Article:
45. 45. Causes <ul><li>Children </li></ul><ul><ul><li>Infection </li></ul></ul><ul><ul><ul><li>Bacterial eg. Epiglottitis </li></ul></ul></ul><ul><ul><ul><li>Viral eg. Croup </li></ul></ul></ul><ul><ul><li>Foreign body </li></ul></ul><ul><li>Adults </li></ul><ul><ul><li>Infection </li></ul></ul><ul><ul><ul><li>Supraglottitis </li></ul></ul></ul><ul><ul><li>Neoplasia </li></ul></ul><ul><ul><ul><li>Squamous cell carcinoma </li></ul></ul></ul>
  46. 46. Stridor -management <ul><li>SIT PATIENT UP </li></ul><ul><li>OXYGEN </li></ul><ul><li>RE-HYDRATION (i.v.) </li></ul><ul><li>STEROIDS (Nebulised, i.v. or oral) </li></ul><ul><li>ADRENALINE NEBULISER </li></ul><ul><li>HELIOX – Helium / oxygen mixture </li></ul><ul><li>ANTI-BIOTICS </li></ul><ul><li>AIRWAY INTERVENTION Intubation Bronchoscopy Tracheostomy </li></ul>
  47. 47. <ul><li>“ Croup” vs Epiglottitis </li></ul><ul><li>Croup Epiglottitis </li></ul><ul><li>Age 1-3years 3-6 years </li></ul><ul><li>Duration URTI (days) Short(hours) </li></ul><ul><li>Clinical “Viral” Unwell * </li></ul><ul><li>Stridor Loud Quiet </li></ul><ul><li>* Decreased concious level, circumoral palor, rapid deterioration. </li></ul>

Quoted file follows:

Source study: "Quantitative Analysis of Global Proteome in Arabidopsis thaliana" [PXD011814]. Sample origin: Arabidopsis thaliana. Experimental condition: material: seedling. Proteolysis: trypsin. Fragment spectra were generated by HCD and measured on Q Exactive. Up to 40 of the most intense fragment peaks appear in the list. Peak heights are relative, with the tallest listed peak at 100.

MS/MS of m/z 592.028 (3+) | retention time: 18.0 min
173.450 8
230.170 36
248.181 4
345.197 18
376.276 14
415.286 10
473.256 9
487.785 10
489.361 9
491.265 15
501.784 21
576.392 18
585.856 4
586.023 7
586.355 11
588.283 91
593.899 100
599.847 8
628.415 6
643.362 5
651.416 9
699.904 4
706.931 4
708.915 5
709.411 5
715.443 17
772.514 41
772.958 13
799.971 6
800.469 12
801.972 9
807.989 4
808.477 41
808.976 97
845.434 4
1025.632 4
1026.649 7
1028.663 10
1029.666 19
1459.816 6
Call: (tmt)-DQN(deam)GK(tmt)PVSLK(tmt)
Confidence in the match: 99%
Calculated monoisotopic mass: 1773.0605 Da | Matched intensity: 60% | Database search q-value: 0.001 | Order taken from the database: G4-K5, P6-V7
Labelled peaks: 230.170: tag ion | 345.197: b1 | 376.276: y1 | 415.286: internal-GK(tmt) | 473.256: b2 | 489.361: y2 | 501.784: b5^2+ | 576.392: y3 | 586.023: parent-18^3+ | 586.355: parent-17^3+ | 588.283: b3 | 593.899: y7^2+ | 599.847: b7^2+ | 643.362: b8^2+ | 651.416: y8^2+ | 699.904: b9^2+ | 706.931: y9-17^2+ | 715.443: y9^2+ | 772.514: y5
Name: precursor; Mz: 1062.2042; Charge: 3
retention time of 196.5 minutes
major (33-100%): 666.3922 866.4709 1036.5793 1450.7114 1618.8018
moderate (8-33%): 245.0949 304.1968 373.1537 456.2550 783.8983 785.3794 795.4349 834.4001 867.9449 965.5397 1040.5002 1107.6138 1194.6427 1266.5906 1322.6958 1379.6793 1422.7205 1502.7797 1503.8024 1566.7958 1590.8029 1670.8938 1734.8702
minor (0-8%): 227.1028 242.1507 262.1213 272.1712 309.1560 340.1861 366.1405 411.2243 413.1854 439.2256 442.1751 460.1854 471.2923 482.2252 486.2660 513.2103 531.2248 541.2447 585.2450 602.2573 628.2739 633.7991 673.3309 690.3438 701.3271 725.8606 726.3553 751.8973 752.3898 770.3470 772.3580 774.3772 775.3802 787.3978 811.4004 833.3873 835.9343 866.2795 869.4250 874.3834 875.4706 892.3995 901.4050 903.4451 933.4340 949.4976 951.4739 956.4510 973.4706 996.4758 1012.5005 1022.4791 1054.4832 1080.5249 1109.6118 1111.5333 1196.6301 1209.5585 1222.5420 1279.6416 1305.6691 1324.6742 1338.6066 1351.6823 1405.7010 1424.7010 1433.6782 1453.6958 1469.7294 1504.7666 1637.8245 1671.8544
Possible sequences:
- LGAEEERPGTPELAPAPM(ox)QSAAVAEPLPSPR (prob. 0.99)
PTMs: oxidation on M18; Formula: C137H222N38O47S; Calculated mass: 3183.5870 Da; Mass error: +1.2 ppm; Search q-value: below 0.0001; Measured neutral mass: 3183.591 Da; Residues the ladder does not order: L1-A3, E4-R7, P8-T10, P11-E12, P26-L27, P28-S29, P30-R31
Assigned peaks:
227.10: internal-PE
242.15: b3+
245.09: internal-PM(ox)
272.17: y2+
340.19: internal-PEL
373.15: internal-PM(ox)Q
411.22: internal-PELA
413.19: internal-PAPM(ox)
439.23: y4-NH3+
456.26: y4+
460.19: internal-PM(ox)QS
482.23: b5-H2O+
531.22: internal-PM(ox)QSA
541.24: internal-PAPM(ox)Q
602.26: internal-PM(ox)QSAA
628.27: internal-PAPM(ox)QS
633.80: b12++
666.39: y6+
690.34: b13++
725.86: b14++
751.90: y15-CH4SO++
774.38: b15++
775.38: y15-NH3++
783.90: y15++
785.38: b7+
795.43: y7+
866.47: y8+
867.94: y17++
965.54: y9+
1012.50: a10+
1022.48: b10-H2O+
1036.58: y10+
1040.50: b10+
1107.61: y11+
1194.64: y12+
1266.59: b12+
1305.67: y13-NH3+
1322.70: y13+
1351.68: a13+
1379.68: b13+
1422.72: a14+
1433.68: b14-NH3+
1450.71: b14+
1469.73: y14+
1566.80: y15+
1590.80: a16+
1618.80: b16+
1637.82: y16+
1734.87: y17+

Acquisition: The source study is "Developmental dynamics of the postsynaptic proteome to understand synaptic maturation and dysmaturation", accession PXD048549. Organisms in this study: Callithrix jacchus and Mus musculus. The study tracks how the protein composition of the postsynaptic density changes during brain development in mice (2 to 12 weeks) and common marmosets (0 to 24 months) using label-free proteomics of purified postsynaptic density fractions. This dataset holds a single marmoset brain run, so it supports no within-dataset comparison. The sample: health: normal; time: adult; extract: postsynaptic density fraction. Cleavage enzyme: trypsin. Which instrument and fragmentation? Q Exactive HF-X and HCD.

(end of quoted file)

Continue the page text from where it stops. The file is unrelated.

48. 48. Airway Foreign Bodies <ul><li>RIGHT main bronchus (more vertical) </li></ul><ul><li>May get air trapping, distal to FB. </li></ul><ul><li>Monophonic wheeze (asthma POLYphonic) </li></ul><ul><li>High index of suspicion - REFER </li></ul>
  49. 51. Rigid bronchoscope
  50. 52. Bronchoscope and camera being used to assess the airway in a child with a tracheostomy

×